"You might have heard my story. That I come from Pakistan, and at age 11, terrorism started in Swat Valley, and I started speaking out for my rights at that time, because girl’s education was banned, and to me that was not just banning school, not just me not going to that one building. It was stopping me from achieving my dreams and going forward in life."
Malala Yousafzai, humanitarian, author, and Nobel Peace Prize recipient, was this year’s first speaker of UB’s Distinguished Speaker’s Series. On Sept. 19, the 21-year-old discussed education, the necessity of empowering young girls and how women globally can become agents of positive change.
The youngest Nobel Laureate, receiving the award at the age of 17, and the 10th Nobel Peace Prize recipient to speak at the University at Buffalo, Yousafzai is best known for being "the young woman who took on the Taliban because she wanted to go to school."
Yousafzai began her speech by explaining what her life would have been like if she had not been able to go to school and travel the world as a champion for girl’s education. Yousafzai told the audience that, like many other girls, she would have gotten married, and at the age of 12 or 13 would have become a wife and a mother. When Yousafzai realized that many women are either thrown out of their schools or cannot attend school, she started speaking out for the cause of education.
"While I was speaking out, the extremists, they made such a big mistake. Because they wanted to silence me in Swat Valley and in Pakistan. And now, I’m speaking globally for all girls," said Yousafzai.
After Yousafzai was injured and brought to the United Kingdom, she realized that she was in a strong position, and that she had the opportunity to raise the voices of girls all around the world.
Yousafzai then set up the Malala Fund to achieve her goal of sending all girls to school.
Yousafzai explained that her goal is to empower, both people and global leaders. Throughout her campaigning, she has realized that empowering global leaders results in change for whole communities.
Yousafzai went on to describe what she believes is a quality education: one that delivers the message of harmony and communicates ideas of tolerance.
During her experiences, Yousafzai has seen the divisions created among people. Firmly believing that differences should not be used to create hate, Yousafzai emphasized the importance of communicating with neighbors and gaining knowledge about others.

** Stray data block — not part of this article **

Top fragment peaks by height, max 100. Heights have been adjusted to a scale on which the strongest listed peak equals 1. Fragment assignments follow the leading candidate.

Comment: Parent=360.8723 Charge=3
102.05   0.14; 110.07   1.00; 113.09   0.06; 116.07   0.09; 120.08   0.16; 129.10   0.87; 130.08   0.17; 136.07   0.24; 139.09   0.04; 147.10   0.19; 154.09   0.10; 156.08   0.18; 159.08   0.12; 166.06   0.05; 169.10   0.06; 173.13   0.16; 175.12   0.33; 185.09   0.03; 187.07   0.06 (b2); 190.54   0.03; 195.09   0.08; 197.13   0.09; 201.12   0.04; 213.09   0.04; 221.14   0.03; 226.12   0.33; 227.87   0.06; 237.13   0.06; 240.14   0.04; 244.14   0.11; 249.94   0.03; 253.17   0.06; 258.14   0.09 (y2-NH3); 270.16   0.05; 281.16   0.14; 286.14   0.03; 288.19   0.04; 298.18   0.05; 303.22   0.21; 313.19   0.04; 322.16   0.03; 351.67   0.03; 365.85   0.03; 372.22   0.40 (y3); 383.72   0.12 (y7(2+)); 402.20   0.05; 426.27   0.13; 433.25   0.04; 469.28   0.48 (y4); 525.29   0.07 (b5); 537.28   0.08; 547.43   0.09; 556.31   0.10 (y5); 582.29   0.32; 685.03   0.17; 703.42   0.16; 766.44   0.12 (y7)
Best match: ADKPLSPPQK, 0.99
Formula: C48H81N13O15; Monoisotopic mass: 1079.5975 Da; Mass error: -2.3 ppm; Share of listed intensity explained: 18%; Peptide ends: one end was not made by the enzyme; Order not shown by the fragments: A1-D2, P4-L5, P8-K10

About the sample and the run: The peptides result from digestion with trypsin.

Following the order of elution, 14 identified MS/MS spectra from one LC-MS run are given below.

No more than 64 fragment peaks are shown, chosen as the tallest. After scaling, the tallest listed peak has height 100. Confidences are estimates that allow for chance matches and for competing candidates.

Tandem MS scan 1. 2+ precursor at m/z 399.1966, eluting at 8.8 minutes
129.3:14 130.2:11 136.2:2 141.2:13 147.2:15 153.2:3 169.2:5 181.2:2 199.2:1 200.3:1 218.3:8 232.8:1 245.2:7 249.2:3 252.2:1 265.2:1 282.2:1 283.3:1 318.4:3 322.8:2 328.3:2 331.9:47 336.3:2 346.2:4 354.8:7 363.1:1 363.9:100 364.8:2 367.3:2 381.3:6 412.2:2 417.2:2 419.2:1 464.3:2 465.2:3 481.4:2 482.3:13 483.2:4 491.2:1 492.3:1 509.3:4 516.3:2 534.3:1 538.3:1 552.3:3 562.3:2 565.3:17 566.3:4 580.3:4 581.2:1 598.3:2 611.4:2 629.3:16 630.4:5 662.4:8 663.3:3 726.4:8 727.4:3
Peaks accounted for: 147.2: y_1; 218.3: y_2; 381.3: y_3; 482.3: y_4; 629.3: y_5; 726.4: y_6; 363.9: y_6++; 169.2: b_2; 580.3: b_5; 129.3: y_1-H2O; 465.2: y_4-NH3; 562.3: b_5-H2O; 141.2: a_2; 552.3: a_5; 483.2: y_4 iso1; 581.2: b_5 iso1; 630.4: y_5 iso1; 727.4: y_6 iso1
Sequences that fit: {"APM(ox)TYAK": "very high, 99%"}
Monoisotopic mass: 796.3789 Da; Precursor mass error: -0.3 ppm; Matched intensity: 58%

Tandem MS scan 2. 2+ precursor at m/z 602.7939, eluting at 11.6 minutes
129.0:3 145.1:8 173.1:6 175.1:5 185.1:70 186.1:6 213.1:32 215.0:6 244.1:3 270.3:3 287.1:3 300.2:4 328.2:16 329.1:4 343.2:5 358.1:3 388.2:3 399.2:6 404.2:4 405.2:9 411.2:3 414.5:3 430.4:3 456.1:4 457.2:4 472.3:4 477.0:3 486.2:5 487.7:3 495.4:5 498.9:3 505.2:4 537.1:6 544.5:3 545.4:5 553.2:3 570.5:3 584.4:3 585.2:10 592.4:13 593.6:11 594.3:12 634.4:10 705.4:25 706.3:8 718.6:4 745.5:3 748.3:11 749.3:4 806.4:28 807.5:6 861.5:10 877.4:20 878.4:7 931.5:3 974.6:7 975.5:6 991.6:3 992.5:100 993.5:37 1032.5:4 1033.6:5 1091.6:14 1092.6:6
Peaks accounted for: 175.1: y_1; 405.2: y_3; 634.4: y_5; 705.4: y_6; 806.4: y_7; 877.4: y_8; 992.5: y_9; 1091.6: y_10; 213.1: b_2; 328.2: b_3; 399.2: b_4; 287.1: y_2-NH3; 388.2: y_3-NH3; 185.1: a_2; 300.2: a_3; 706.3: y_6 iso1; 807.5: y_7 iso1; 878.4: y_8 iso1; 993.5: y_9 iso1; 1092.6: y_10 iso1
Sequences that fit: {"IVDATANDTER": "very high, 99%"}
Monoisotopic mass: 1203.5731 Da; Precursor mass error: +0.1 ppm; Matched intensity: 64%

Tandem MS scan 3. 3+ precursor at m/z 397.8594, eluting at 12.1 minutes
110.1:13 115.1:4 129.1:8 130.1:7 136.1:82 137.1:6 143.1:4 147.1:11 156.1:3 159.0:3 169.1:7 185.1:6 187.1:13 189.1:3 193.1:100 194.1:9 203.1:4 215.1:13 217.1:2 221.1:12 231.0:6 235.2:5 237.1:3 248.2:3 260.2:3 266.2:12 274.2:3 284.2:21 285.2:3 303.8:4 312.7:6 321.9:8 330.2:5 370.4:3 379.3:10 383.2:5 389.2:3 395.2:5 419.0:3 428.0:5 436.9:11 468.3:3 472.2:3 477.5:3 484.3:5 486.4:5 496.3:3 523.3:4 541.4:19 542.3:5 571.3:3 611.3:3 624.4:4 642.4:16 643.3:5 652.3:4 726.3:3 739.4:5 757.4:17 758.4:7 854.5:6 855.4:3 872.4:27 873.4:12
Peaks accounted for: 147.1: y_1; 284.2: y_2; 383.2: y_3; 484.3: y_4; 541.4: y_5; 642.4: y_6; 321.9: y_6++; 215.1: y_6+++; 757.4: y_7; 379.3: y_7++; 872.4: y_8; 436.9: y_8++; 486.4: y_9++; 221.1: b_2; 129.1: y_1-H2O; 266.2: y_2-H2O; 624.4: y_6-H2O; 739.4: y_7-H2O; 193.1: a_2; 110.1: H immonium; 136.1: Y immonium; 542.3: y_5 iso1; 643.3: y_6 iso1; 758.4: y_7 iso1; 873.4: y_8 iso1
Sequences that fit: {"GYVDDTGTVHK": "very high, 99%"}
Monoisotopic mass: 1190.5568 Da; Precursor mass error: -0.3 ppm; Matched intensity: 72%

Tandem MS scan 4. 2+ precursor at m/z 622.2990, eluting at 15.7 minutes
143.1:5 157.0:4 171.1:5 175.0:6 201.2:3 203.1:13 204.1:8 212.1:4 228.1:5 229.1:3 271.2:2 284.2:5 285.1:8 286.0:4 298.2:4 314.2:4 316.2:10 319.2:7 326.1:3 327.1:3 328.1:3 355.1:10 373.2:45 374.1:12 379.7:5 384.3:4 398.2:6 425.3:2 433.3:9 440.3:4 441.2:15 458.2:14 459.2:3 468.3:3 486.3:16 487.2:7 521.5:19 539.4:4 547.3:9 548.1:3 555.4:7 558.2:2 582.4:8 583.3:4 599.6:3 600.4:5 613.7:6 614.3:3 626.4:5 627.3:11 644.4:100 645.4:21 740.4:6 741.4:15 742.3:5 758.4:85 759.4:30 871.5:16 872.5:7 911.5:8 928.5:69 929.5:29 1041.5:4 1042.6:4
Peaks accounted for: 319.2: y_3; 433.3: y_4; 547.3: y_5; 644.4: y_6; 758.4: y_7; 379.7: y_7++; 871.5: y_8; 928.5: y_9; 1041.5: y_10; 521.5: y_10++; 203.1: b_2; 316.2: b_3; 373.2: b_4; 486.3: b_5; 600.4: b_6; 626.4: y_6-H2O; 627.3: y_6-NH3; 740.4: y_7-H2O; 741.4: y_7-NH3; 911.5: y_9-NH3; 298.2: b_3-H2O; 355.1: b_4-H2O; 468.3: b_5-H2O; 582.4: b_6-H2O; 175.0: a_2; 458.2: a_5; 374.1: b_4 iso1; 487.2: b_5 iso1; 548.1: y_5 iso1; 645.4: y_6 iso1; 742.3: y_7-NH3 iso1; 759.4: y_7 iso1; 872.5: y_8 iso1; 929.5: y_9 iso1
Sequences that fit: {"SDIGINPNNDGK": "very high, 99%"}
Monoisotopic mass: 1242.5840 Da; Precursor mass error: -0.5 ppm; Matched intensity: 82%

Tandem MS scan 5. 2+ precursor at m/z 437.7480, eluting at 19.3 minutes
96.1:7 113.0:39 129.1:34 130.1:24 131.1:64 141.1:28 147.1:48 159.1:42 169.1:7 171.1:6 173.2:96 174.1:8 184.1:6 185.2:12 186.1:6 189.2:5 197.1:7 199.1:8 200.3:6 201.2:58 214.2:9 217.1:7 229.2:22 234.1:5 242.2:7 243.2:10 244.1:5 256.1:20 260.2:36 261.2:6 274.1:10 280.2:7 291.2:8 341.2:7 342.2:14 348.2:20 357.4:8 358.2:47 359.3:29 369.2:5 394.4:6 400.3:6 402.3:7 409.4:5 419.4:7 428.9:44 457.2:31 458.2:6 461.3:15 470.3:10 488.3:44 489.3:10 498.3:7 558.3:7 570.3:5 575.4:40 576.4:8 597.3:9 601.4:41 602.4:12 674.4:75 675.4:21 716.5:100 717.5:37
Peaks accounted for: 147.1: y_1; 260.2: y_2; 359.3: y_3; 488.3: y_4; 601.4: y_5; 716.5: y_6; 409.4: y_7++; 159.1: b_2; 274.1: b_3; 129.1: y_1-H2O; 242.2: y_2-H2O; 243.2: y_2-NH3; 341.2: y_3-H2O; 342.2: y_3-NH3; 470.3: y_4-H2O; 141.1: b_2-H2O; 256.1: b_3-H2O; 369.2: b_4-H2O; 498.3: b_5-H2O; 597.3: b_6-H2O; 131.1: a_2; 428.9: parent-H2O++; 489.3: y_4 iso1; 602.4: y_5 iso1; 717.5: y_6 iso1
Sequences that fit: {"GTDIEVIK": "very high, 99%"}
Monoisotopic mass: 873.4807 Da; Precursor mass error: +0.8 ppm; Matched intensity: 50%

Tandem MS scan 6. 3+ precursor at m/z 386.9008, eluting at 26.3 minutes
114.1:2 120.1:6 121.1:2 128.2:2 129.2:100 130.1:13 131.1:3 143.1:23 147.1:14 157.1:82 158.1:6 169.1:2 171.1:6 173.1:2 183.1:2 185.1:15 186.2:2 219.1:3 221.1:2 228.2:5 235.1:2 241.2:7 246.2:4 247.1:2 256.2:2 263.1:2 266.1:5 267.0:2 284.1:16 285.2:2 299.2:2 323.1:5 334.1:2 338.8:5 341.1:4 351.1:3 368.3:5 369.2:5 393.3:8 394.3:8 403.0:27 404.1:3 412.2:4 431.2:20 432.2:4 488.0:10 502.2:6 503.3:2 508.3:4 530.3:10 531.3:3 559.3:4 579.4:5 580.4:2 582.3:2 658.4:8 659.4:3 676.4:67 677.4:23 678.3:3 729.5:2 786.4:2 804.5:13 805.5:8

"Diversity is beauty, and I am so happy to know so much about the world," said Yousafzai.
In her speech, Yousafzai cited listening as the most important quality that she sees in a leader. When asked about her sources of courage and strength, she mentioned her father, saying that his willingness to listen to her as a child, and his encouragement for her to believe in herself allowed her to realize how important her voice was for bringing change.
"Women need to be brave and believe in themselves," said Yousafzai. "Because, often you are the first person to stop yourself. Don’t be a barrier to yourself."
Throughout her journey, Yousafzai’s most important experience was deciding to speak out again after she was injured. Resolving to speak out for all girls around the world to get an education, Yousafzai was strengthened the most when she decided to continue her fight.
"I think the first thing that young people need to do is not underestimate the power that they have. In their voice, in the steps that they can take. Never doubt yourself. Always believe in yourself. I was only 11 when I started speaking out. I believed that it was the right way to express my opinion and it was the right way that I should raise my voice for what is right," said Yousafzai during her speech.
While explaining ways young adults can get involved with her campaign, Yousafzai mentioned her website, Malalafund.org, saying that there are always ways for young people to help, through fundraising, sharing her story or raising awareness.
On a similar note, Yousafzai encouraged young adults to take advantage of social media, and use accessible online platforms for highlighting issues that an individual might feel strongly about. She described social media as a significant tool for instigating change.
At the conclusion of the event, Yousafzai defended her core belief in the power of education.
"Education is the key to all the other goals. We have to empower the future generation, and then through that we can make society more prosperous."
Annabeth Collis is a junior at Williamsville North High School.